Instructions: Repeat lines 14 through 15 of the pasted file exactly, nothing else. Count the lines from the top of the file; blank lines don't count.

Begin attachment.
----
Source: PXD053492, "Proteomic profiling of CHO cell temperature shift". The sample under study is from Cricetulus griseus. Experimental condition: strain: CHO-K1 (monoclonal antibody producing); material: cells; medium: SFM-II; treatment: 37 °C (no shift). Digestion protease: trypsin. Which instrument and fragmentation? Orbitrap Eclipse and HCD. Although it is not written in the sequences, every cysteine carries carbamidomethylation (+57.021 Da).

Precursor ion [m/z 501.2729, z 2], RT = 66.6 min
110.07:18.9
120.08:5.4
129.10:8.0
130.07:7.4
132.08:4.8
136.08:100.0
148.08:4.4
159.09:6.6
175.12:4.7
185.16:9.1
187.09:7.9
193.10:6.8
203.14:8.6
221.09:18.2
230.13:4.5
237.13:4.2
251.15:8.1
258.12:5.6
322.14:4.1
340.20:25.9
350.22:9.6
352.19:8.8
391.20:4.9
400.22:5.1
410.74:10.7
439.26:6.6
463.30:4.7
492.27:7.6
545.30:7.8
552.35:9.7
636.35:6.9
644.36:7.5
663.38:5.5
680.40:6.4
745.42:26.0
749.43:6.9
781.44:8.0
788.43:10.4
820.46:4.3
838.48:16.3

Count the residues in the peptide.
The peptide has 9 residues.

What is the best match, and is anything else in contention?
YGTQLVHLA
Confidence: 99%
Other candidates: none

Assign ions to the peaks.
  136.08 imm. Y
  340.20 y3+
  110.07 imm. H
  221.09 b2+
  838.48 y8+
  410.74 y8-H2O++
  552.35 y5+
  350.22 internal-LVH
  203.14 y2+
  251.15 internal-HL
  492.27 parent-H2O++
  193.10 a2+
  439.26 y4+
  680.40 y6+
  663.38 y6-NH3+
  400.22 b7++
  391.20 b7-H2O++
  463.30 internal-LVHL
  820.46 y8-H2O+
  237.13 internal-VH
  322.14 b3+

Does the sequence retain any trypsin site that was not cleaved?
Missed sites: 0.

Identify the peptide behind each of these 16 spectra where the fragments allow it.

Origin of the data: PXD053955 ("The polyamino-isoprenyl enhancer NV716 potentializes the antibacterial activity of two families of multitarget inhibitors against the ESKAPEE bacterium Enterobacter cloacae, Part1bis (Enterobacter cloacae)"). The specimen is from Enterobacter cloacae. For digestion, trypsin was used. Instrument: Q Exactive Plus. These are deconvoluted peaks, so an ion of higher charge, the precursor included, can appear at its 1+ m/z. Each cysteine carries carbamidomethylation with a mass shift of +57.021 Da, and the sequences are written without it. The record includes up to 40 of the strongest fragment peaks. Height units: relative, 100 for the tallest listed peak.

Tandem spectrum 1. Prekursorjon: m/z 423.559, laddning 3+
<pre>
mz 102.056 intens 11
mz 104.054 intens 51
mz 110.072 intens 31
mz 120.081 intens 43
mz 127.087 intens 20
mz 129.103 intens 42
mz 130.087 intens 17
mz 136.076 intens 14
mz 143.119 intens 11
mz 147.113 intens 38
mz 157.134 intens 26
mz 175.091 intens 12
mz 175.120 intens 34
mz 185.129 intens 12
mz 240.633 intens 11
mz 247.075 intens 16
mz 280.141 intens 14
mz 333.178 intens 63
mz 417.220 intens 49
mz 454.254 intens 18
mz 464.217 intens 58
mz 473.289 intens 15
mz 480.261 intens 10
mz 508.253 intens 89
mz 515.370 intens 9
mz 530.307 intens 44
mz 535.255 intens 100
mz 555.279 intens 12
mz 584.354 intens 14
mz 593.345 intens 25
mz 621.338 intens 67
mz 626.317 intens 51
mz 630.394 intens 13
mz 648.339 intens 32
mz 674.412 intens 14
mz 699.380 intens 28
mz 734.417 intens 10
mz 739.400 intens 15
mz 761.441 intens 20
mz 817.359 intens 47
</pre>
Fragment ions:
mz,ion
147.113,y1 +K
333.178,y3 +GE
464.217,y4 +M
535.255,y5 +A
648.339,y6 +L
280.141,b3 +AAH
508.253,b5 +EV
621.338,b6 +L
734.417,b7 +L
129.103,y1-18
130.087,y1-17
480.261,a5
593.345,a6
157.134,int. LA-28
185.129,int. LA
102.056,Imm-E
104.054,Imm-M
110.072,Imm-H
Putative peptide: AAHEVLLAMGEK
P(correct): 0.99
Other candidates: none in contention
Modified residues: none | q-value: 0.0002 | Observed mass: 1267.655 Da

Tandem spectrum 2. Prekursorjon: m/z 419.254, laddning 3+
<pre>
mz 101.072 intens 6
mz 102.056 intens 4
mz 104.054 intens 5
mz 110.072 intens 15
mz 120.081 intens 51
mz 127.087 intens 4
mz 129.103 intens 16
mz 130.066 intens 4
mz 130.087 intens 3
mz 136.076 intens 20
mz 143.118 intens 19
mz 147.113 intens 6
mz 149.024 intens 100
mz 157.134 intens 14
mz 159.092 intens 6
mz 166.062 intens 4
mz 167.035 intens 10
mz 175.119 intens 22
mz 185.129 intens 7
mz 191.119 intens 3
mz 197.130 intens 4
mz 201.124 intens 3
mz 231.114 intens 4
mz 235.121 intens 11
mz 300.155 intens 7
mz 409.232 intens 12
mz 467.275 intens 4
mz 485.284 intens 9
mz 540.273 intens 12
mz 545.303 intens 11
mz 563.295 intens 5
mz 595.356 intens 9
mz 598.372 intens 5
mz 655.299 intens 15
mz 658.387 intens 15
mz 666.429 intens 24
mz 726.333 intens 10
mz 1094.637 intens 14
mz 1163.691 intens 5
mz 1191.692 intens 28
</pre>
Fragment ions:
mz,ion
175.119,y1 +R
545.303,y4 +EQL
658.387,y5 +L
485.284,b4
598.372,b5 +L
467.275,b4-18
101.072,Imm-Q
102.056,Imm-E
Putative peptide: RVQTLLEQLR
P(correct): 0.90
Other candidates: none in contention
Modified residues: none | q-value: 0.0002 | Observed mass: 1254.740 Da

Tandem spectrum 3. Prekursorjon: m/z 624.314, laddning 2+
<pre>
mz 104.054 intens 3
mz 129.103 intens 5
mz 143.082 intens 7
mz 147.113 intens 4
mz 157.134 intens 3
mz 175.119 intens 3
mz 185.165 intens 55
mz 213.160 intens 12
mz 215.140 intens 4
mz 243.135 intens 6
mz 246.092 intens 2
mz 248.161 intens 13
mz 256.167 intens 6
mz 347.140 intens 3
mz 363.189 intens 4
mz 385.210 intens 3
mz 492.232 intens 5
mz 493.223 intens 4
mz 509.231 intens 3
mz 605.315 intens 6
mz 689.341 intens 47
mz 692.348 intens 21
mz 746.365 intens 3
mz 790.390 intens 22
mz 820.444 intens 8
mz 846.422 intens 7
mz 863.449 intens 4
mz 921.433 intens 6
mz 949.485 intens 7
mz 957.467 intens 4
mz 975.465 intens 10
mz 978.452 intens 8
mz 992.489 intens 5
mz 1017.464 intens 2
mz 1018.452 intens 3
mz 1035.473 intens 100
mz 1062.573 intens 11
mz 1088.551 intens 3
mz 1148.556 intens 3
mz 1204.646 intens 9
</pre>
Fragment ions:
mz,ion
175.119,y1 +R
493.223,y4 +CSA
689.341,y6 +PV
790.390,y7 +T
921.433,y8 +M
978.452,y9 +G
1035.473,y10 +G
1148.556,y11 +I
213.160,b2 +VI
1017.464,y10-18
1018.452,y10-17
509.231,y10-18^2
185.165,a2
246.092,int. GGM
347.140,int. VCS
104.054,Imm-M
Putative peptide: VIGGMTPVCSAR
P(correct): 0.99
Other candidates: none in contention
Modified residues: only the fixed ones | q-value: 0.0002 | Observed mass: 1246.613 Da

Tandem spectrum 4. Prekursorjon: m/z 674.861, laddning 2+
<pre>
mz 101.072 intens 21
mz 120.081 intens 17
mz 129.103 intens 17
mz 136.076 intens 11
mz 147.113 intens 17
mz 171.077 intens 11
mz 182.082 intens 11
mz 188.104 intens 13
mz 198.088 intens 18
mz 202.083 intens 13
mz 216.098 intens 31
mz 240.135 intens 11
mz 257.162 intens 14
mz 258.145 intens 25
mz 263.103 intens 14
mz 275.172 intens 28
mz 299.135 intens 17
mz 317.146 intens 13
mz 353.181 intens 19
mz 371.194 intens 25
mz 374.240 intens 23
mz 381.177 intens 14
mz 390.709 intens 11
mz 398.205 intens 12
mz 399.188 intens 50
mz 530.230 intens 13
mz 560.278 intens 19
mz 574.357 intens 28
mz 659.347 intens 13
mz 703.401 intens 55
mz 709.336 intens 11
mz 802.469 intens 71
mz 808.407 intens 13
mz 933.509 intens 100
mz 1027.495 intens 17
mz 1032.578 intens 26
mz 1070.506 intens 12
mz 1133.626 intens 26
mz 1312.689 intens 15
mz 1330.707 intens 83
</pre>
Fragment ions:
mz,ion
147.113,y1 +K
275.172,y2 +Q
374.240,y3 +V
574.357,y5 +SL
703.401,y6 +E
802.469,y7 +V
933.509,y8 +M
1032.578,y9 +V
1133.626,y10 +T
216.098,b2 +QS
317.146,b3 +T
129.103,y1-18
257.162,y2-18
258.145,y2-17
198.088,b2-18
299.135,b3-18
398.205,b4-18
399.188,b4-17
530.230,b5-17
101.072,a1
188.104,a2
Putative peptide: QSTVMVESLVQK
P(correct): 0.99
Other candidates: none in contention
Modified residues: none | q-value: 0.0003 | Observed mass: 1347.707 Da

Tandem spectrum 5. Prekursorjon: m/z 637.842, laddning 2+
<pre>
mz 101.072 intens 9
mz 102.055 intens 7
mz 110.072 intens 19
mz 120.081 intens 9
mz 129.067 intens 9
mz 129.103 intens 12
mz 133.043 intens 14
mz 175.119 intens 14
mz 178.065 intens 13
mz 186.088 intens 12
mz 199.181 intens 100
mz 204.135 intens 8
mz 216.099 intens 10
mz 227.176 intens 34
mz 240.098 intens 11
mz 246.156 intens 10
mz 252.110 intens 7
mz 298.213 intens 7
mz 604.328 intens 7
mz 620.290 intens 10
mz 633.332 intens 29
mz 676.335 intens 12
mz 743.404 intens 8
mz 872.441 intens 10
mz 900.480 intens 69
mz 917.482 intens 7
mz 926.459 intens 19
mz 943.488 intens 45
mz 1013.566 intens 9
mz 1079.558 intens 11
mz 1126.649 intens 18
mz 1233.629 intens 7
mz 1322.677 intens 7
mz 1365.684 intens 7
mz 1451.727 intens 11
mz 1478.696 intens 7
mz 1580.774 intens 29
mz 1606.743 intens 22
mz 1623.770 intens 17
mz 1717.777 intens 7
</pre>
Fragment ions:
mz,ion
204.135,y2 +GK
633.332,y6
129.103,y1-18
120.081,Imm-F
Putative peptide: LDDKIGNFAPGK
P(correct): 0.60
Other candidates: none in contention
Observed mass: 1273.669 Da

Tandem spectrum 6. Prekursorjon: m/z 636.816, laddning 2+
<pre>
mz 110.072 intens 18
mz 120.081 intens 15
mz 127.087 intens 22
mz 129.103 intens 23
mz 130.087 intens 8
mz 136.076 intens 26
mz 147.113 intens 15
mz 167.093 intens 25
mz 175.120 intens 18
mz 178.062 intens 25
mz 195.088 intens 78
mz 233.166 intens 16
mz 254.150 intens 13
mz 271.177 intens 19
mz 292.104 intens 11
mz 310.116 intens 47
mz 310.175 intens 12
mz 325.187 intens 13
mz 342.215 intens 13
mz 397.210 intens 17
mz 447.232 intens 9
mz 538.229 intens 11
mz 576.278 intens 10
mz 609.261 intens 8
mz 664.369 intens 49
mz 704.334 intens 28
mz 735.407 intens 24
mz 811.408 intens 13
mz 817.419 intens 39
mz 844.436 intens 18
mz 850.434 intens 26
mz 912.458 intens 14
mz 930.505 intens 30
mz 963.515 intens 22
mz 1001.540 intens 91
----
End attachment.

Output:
193.10:6.8
203.14:8.6